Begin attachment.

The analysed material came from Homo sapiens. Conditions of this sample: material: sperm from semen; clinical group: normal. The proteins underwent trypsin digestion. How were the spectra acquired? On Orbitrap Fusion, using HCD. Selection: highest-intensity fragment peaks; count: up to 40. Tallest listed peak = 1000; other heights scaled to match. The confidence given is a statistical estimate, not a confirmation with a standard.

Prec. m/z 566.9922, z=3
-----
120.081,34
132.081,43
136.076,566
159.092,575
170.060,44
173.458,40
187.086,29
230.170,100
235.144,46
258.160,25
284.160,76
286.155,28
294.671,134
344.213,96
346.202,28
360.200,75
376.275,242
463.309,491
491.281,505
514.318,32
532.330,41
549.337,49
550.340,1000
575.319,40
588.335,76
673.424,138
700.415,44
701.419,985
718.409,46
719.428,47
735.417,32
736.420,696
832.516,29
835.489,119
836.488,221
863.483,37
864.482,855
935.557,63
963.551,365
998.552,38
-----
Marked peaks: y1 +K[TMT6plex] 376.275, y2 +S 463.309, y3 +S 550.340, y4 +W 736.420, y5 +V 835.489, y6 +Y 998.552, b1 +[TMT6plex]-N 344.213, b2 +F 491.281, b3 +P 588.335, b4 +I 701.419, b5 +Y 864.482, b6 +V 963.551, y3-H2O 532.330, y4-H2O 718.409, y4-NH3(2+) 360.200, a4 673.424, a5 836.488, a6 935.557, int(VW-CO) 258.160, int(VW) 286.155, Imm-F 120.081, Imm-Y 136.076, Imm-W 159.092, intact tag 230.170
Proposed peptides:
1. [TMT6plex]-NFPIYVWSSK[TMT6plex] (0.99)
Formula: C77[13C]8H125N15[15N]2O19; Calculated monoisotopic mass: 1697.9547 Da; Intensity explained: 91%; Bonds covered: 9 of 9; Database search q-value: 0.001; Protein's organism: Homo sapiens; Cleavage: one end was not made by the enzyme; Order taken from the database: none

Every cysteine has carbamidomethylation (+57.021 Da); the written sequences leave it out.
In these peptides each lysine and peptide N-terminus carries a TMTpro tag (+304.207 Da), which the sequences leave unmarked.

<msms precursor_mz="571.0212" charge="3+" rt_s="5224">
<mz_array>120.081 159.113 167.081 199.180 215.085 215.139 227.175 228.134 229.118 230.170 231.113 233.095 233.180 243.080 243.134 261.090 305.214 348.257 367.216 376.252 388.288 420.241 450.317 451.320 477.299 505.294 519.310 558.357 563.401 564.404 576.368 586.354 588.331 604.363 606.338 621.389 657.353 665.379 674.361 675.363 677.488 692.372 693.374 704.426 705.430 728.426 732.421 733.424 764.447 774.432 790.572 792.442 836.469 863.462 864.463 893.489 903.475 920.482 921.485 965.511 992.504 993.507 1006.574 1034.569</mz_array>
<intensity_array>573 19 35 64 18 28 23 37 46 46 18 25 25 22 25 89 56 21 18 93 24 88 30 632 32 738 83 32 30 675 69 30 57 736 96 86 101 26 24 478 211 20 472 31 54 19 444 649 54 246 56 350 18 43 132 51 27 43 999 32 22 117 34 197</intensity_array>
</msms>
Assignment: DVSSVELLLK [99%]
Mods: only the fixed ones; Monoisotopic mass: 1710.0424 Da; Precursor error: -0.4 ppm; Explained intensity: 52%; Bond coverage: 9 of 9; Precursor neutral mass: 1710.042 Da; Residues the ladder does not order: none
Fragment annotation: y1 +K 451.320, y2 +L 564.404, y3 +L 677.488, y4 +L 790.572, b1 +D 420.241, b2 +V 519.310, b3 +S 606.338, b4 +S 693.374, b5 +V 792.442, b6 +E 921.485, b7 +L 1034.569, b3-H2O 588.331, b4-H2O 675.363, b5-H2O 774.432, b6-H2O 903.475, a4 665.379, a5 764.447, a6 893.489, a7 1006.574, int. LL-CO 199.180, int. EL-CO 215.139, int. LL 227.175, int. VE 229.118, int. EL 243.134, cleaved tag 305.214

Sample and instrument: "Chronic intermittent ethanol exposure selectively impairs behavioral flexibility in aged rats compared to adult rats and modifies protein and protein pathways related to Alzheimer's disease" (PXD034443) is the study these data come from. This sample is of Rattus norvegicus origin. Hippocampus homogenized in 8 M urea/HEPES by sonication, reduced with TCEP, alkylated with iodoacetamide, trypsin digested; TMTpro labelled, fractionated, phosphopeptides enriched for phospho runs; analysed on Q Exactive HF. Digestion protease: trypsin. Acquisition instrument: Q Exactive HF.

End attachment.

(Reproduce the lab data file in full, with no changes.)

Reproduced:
The analysed material came from Homo sapiens. Conditions of this sample: material: sperm from semen; clinical group: normal. The proteins underwent trypsin digestion. How were the spectra acquired? On Orbitrap Fusion, using HCD. Selection: highest-intensity fragment peaks; count: up to 40. Tallest listed peak = 1000; other heights scaled to match. The confidence given is a statistical estimate, not a confirmation with a standard.

Prec. m/z 566.9922, z=3
-----
120.081,34
132.081,43
136.076,566
159.092,575
170.060,44
173.458,40
187.086,29
230.170,100
235.144,46
258.160,25
284.160,76
286.155,28
294.671,134
344.213,96
346.202,28
360.200,75
376.275,242
463.309,491
491.281,505
514.318,32
532.330,41
549.337,49
550.340,1000
575.319,40
588.335,76
673.424,138
700.415,44
701.419,985
718.409,46
719.428,47
735.417,32
736.420,696
832.516,29
835.489,119
836.488,221
863.483,37
864.482,855
935.557,63
963.551,365
998.552,38
-----
Marked peaks: y1 +K[TMT6plex] 376.275, y2 +S 463.309, y3 +S 550.340, y4 +W 736.420, y5 +V 835.489, y6 +Y 998.552, b1 +[TMT6plex]-N 344.213, b2 +F 491.281, b3 +P 588.335, b4 +I 701.419, b5 +Y 864.482, b6 +V 963.551, y3-H2O 532.330, y4-H2O 718.409, y4-NH3(2+) 360.200, a4 673.424, a5 836.488, a6 935.557, int(VW-CO) 258.160, int(VW) 286.155, Imm-F 120.081, Imm-Y 136.076, Imm-W 159.092, intact tag 230.170
Proposed peptides:
1. [TMT6plex]-NFPIYVWSSK[TMT6plex] (0.99)
Formula: C77[13C]8H125N15[15N]2O19; Calculated monoisotopic mass: 1697.9547 Da; Intensity explained: 91%; Bonds covered: 9 of 9; Database search q-value: 0.001; Protein's organism: Homo sapiens; Cleavage: one end was not made by the enzyme; Order taken from the database: none

Every cysteine has carbamidomethylation (+57.021 Da); the written sequences leave it out.
In these peptides each lysine and peptide N-terminus carries a TMTpro tag (+304.207 Da), which the sequences leave unmarked.

<msms precursor_mz="571.0212" charge="3+" rt_s="5224">
<mz_array>120.081 159.113 167.081 199.180 215.085 215.139 227.175 228.134 229.118 230.170 231.113 233.095 233.180 243.080 243.134 261.090 305.214 348.257 367.216 376.252 388.288 420.241 450.317 451.320 477.299 505.294 519.310 558.357 563.401 564.404 576.368 586.354 588.331 604.363 606.338 621.389 657.353 665.379 674.361 675.363 677.488 692.372 693.374 704.426 705.430 728.426 732.421 733.424 764.447 774.432 790.572 792.442 836.469 863.462 864.463 893.489 903.475 920.482 921.485 965.511 992.504 993.507 1006.574 1034.569</mz_array>
<intensity_array>573 19 35 64 18 28 23 37 46 46 18 25 25 22 25 89 56 21 18 93 24 88 30 632 32 738 83 32 30 675 69 30 57 736 96 86 101 26 24 478 211 20 472 31 54 19 444 649 54 246 56 350 18 43 132 51 27 43 999 32 22 117 34 197</intensity_array>
</msms>
Assignment: DVSSVELLLK [99%]
Mods: only the fixed ones; Monoisotopic mass: 1710.0424 Da; Precursor error: -0.4 ppm; Explained intensity: 52%; Bond coverage: 9 of 9; Precursor neutral mass: 1710.042 Da; Residues the ladder does not order: none
Fragment annotation: y1 +K 451.320, y2 +L 564.404, y3 +L 677.488, y4 +L 790.572, b1 +D 420.241, b2 +V 519.310, b3 +S 606.338, b4 +S 693.374, b5 +V 792.442, b6 +E 921.485, b7 +L 1034.569, b3-H2O 588.331, b4-H2O 675.363, b5-H2O 774.432, b6-H2O 903.475, a4 665.379, a5 764.447, a6 893.489, a7 1006.574, int. LL-CO 199.180, int. EL-CO 215.139, int. LL 227.175, int. VE 229.118, int. EL 243.134, cleaved tag 305.214

Sample and instrument: "Chronic intermittent ethanol exposure selectively impairs behavioral flexibility in aged rats compared to adult rats and modifies protein and protein pathways related to Alzheimer's disease" (PXD034443) is the study these data come from. This sample is of Rattus norvegicus origin. Hippocampus homogenized in 8 M urea/HEPES by sonication, reduced with TCEP, alkylated with iodoacetamide, trypsin digested; TMTpro labelled, fractionated, phosphopeptides enriched for phospho runs; analysed on Q Exactive HF. Digestion protease: trypsin. Acquisition instrument: Q Exactive HF.